In several heartfelt posts on Twitter, Kedzie admitted the decision to step away had been made prior to her bout on Saturday night.
Before walking out to my fight today, I had a long talk with my coach and we decided that this would be my last MMA fight.— Julie Kedzie (@julesk_fighter) December 7, 2013
I would have loved to have gone out on a win, but c'est la vie-don't leave it to the judges. Heartbreak is a huge part of this sport.— Julie Kedzie (@julesk_fighter) December 7, 2013
I really truly want to thank all of you for being a part of my journey as a fighter. I will still be involved in MMA for the rest of my life— Julie Kedzie (@julesk_fighter) December 7, 2013
..but now it's time for me to accept that I can give more to the sport by stepping back and taking role in helping to develop other fighters— Julie Kedzie (@julesk_fighter) December 7, 2013
From the bottom of my heart, thank you to the @UFC , my team, and all of you who have made me achieve some amazing dreams.— Julie Kedzie (@julesk_fighter) December 7, 2013
Ronda Rousey generally gets credit for carrying women’s MMA to the UFC, but it was actually the fight between Kedzie and former MMA star Gina Carano back in 2007 that really put the ladies on the map.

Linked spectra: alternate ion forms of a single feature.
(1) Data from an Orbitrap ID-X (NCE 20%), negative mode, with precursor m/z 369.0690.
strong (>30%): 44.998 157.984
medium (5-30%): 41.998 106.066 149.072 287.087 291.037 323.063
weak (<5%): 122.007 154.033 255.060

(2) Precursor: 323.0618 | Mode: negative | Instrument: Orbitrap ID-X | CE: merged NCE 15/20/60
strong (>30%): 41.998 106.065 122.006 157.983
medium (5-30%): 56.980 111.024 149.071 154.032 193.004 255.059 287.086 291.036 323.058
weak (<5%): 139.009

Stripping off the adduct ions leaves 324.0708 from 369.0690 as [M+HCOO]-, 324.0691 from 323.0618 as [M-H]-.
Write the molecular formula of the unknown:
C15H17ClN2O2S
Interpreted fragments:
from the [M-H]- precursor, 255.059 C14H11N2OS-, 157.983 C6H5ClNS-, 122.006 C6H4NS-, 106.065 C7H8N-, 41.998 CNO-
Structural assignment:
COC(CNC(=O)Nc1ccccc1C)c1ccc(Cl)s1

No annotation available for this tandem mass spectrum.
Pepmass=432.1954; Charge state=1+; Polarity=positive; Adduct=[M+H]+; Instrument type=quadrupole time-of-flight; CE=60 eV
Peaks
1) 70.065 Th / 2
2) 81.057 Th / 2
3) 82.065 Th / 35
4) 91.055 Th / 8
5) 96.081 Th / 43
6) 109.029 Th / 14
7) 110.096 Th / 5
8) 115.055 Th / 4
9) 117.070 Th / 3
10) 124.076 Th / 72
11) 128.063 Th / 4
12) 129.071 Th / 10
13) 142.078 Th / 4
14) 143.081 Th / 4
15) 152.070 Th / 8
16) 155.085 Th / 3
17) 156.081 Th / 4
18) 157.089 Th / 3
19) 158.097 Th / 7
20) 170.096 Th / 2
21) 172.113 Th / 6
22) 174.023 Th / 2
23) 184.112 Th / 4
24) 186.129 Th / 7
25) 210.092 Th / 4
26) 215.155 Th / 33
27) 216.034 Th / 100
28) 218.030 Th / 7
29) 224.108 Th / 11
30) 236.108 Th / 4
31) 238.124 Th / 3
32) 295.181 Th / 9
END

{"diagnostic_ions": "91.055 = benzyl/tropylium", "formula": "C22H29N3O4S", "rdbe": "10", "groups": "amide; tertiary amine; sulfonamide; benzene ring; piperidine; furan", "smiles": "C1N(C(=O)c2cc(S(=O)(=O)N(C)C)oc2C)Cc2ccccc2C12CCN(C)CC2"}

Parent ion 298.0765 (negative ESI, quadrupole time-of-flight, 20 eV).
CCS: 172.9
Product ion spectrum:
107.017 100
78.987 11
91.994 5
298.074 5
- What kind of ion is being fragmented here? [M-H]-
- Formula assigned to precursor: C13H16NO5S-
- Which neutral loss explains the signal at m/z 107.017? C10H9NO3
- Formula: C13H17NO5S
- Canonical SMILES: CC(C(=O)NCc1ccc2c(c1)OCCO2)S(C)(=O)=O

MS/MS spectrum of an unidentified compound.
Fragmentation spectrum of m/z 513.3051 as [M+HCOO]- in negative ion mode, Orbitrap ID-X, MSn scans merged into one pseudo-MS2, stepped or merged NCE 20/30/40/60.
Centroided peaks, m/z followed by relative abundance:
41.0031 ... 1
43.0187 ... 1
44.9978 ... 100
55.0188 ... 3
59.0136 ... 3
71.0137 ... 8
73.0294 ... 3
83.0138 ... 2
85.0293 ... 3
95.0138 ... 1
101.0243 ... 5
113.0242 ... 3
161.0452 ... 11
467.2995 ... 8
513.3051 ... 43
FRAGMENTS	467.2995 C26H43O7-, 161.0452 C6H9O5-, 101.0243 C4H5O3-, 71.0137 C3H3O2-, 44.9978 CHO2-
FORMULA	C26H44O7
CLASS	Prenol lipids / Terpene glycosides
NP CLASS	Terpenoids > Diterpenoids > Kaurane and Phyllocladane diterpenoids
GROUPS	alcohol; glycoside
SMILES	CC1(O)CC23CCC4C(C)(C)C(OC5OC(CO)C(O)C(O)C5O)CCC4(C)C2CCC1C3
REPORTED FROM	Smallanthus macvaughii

The vast majority of fans came into the fight completely oblivious as to what they were about to see. It was a real gutsy move by the EliteXC in showcasing a spectacle within a spectacle—a women’s MMA fight in a primetime slot on Showtime.
No one could have predicted the events that were about to unfold would change the way we viewed MMA forever.
For 15 minutes, Carano and Kedzie exchanged blow for blow in an epic battle that holds a similar historical significance to Forrest Griffin vs. Stephan Bonnar. If the EliteXC never took a chance or Carano vs. Kedzie failed to deliver, then perhaps women’s MMA would be in a much different place right now.
Unfortunately for Kedzie, she wasn’t consistent enough to bask in the same notoriety as many of her peers. She was never able to get a win in the UFC or Strikeforce, and her career comes to a close on a rather unsatisfying four-fight losing streak.
Let’s face it...There probably won’t be any blockbuster movie deals waiting in the wings like there was for Carano when she hung up her gloves back in 2009. For Kedzie, it will likely just be more of the same: a spot on Jackson MMA’s coaching staff and a commentating role in Invicta Fighting Championships.
Still, no amount of notoriety or wins could ever amount to the contributions Kedzie has made to women’s MMA.
We can only hope that she remains an ambassador of the sport and continues to influence and inspire thousands of young women hoping to one day throw on a pair of four-ounce gloves and step into the cage.